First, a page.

To test the ROG Claymore, I used it as my daily driver for over a week. I used it for gaming as well as typing reviews and other office-related tasks.
First, let’s take a look at the ROG Armoury software that works with the Claymore keyboard.
On the first page, users can change the default key assignment, as well as enable or disable certain shortcuts (such as Alt+F4) that could be annoying if they were accidentally triggered in-game.
Users can also choose between 1 of 5 profiles to customise here, thanks to the tabs on the left-hand side of the page. Incidentally, these profiles are also saved to the Claymore’s internal memory – meaning your settings are stored directly to the keyboard, negating the need for the software should you change which system the keyboard is plugged in to.
Next is the lighting page. Here, there are a number of preset effects for you to choose from, including ‘wave’, ‘colour cycle’ and ‘ripple’ to name just three. Users can even create their own custom effects – or, if you are like me, pick one colour and leave it as a static backlight.
When it comes to lighting, users can also sync up the Claymore’s lighting effects with a compatible ROG mouse, using the ROG Sync technology. At the moment, the only compatible mouse is the ROG Spatha which we reviewed over HERE. Still, this is very cool as you can have both your peripherals cycling through the RGB spectrum together, perfectly in-sync.
Moving on, there is also a dedicated page for your macros – allowing you to record and manage your macros as you desire.
Lastly, there is actually a ‘stats’ page. This tracks how many times you use certain keys, and can also let you know how many keystrokes-per-minute you actuate. This may not hugely useful but it is definitely interesting to see how many times you hit the WASD keys during a gaming session, for example.
Overall, then, the software is quite good. There is control over all the important things (lighting, macros, button assignment etc) so I cannot really complain, but I would like to see a few more options in the lighting control section. For example, I would love to change the speed of the some of the effects, as well as change the direction in which the keys light up. ASUS do tell us that the lighting effects are being constantly updated, though – so hopefully we will see a bit more granularity baked-in over time.
Before moving on, it is also worth mentioning that the keyboard’s RGB functionality is great. The colours are very accurate and punchy, while there is also strong coverage across the keycaps.
Anyway, on to the physical testing of the keyboard. Given that ASUS have billed the Claymore as the world’s first mechanical RGB keyboard with a detachable numpad, it is probably best I mention that first. It is certainly an innovative idea – I particularly like that you can attach the numpad on the left and right sides of the keyboard. This makes it very versatile – on the right-hand side it can be used as a conventional numpad, but putting it on the left-hand side makes it ideal for use as a macro keypad. The numpad is also exceptionally easy to attach, while there are also some rubber coverings for the gold contact points to ensure that these contact points stay dust-free.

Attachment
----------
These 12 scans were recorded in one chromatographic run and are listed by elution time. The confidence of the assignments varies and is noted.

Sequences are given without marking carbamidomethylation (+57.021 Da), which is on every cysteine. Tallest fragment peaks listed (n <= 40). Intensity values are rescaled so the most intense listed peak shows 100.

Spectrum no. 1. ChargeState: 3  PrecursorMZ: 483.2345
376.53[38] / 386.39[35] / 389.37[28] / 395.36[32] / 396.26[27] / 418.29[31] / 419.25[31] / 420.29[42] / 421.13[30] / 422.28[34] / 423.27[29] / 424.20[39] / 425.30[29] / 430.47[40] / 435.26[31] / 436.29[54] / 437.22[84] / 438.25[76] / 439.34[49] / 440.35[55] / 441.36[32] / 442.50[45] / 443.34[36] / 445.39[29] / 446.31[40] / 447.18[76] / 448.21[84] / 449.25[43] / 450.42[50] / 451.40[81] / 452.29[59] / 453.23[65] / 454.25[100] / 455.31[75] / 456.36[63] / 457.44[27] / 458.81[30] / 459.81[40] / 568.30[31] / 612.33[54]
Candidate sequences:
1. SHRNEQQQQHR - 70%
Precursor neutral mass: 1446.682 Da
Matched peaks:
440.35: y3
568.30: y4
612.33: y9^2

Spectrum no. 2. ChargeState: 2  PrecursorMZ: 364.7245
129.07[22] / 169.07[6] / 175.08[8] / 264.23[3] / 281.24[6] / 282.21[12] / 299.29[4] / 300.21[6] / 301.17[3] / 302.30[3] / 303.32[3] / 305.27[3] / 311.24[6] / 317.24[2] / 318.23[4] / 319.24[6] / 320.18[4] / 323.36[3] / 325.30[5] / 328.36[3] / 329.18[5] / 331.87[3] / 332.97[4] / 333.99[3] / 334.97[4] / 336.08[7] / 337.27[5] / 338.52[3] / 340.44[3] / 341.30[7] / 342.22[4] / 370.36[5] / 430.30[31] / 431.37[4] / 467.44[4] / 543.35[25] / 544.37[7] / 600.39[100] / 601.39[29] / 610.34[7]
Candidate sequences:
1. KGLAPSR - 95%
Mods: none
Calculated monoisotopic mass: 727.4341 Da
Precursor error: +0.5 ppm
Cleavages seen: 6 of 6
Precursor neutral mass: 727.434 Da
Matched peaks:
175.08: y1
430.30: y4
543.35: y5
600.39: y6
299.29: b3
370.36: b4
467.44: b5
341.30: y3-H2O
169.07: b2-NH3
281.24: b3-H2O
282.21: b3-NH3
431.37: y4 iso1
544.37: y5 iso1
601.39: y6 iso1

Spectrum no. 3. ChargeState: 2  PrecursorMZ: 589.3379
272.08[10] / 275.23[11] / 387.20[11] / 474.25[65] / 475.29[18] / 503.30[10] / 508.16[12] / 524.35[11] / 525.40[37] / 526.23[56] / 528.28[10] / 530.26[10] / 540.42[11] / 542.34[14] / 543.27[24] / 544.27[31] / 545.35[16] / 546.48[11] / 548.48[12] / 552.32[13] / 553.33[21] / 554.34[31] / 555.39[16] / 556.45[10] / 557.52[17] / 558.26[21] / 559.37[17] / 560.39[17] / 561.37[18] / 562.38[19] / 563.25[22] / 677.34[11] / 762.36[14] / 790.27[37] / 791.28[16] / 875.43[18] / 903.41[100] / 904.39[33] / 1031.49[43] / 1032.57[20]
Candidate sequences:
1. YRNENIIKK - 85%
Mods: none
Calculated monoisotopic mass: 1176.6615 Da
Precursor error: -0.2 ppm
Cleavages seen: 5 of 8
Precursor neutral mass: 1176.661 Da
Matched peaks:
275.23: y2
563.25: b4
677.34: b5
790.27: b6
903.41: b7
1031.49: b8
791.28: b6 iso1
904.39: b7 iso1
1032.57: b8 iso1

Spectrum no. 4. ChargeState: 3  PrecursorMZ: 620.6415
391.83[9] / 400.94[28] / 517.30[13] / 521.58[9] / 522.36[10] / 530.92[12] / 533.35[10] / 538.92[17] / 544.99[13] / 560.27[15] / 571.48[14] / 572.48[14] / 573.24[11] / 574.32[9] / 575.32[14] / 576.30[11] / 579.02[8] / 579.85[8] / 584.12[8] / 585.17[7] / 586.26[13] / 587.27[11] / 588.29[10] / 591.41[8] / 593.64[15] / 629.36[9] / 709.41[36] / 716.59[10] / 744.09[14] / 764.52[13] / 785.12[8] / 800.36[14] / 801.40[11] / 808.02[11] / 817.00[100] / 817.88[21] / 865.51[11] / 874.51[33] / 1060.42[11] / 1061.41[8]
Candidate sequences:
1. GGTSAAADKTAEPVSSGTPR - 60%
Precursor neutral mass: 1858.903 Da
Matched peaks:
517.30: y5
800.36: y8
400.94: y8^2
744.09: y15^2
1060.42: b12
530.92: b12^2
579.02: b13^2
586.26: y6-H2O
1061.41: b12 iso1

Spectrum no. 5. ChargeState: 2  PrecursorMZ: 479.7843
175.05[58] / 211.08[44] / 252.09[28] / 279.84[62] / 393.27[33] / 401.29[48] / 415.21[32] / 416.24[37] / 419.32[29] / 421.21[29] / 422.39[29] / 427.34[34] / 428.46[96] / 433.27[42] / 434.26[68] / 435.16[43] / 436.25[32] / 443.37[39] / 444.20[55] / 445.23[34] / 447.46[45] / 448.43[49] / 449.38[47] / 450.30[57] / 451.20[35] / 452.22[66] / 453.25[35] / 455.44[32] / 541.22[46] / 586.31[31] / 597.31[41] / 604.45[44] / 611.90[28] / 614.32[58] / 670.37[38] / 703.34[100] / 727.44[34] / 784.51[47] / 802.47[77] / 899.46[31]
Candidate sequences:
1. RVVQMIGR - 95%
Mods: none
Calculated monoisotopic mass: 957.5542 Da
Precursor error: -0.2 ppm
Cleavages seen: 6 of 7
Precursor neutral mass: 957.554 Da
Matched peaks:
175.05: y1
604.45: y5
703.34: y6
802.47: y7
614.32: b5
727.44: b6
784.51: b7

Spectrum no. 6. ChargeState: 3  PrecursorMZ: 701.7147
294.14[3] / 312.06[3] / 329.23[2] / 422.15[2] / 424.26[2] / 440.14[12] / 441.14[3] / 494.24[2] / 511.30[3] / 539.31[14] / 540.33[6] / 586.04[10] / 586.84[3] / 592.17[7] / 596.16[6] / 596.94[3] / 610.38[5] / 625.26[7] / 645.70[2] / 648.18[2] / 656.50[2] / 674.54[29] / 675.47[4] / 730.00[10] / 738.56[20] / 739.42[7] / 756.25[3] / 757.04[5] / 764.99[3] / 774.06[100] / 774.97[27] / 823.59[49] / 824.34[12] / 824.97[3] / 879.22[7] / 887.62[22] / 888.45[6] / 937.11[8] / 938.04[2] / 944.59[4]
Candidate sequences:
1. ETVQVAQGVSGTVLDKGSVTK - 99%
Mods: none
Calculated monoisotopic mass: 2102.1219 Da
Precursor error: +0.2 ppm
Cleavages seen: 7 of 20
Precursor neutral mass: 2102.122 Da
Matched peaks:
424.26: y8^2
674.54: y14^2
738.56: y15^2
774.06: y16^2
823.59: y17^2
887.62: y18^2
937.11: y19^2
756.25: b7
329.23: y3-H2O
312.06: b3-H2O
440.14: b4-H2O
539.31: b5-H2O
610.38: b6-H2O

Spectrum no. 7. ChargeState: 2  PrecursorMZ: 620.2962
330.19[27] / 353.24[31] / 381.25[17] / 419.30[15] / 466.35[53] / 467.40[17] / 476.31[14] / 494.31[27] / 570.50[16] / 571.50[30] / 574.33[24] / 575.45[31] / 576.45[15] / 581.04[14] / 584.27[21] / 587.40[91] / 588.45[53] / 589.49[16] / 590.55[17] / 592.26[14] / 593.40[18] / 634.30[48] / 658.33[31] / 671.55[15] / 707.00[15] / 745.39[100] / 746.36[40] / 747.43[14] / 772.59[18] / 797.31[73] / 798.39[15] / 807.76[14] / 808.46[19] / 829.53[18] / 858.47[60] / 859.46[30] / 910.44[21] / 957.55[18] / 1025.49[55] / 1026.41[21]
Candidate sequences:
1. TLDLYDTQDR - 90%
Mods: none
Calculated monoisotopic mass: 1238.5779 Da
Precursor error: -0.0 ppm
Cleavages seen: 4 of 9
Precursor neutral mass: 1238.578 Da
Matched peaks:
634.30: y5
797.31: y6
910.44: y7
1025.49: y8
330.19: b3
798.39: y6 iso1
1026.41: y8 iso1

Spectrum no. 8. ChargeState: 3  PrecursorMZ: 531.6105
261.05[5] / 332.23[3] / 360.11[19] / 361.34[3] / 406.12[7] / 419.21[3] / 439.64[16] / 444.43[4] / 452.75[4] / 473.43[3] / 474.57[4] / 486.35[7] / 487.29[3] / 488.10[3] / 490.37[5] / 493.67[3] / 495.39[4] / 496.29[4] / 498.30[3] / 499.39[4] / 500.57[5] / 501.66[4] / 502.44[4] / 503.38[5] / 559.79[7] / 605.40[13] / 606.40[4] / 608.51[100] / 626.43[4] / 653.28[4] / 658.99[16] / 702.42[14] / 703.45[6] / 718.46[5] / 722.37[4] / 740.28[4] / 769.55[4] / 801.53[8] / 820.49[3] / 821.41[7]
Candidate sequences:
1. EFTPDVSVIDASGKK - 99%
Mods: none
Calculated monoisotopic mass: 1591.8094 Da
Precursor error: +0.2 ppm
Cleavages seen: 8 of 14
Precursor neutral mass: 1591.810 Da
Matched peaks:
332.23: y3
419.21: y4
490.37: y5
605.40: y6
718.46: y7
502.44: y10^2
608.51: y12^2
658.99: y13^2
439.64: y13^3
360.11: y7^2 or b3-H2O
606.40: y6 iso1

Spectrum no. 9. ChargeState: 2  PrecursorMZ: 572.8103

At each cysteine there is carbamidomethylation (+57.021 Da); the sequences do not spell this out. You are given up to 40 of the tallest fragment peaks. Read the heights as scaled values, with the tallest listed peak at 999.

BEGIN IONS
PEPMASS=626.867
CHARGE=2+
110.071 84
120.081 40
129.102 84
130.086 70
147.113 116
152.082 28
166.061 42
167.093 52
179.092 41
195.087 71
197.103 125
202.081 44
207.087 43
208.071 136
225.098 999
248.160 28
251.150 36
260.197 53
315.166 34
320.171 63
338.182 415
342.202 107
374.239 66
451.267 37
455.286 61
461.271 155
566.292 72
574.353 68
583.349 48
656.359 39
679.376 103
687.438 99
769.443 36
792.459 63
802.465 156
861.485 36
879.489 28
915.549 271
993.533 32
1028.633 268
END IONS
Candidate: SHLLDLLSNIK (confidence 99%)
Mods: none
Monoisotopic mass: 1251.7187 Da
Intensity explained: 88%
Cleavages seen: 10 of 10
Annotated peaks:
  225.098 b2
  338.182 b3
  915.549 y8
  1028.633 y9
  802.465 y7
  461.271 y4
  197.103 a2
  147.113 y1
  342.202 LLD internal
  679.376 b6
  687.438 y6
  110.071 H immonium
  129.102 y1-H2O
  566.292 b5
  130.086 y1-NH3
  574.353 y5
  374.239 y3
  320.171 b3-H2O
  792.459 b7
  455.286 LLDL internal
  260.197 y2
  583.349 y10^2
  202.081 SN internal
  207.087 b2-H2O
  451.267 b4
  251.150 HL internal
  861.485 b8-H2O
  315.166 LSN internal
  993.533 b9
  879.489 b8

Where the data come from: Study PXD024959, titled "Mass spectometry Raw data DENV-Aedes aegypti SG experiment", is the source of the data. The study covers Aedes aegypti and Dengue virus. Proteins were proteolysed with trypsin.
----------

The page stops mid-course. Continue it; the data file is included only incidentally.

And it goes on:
The build quality of the Claymore is also fantastic due to the aluminium construction. This makes the keyboard a joy to use on a day-to-day basis for a number of reasons. Firstly, the keyboard has some real weight to it – it weighs 943g including the cable. This just makes it feel durable and sturdy. Secondly, the weight, along with the rubber feet, prevent absolutely any slipping. I was deliberately hammering away very aggressively to try and make the keyboard budge – but unless you actually push it away, it did not move at all during my relentless assault. Lastly, the Mayan-inspired design on the keyboards just looks really cool – it makes the keyboard pleasing to look at, instead of just being a boring slab of metal.
For £199.99 we would expect the absolute best mechanical switches, too – and we definitely get that in the Cherry MX switches. There is a choice of Brown, Red, Black and Blue switches so all the bases are covered as well. Incidentally, we recently ran a poll on Twitter asking your favourite switch type, and MX Red and Brown switches were the most popular by a distance. My favourite is actually the MX Blue switch, as I find the tactile feedback, along with the click, great for typing. Reds are generally considered the best for gaming, though, due to its lesser, 40g actuation force requirement.
Speaking of gaming, the Claymore has a lot of features that will please the gaming audience. There is a Windows lock function as well as N-key rollover (NKRO), while macros can also be recorded on-the-fly. Incidentally, on-the-fly macro recording is also very simple: press the Fn+Alt keys to start the recording, press the keys again to end the recording, and then choose which key you want the macro to be assigned to.
Furthermore, if you have an ASUS ROG motherboard as well, you can also access some very cool bonus functionality offered by the Claymore. Essentially, the Claymore can interface directly with your ROG motherboard to control things like fan-speed, and it can even allow you to overclock your CPU and memory directly from the keyboard. Sadly I do not have a ROG motherboard so I could not test these functions, but enthusiasts would be very appreciative of these features I am sure. After all, how much time could you save by overclocking your CPU directly from the keyboard?
Lastly, it also worth mentioning that the Claymore still manages to fit the necessary multimedia keys (volume control, play/pause functionality) onto its small frame – they do share space with the F-keys but this is much better than losing the functionality entirely.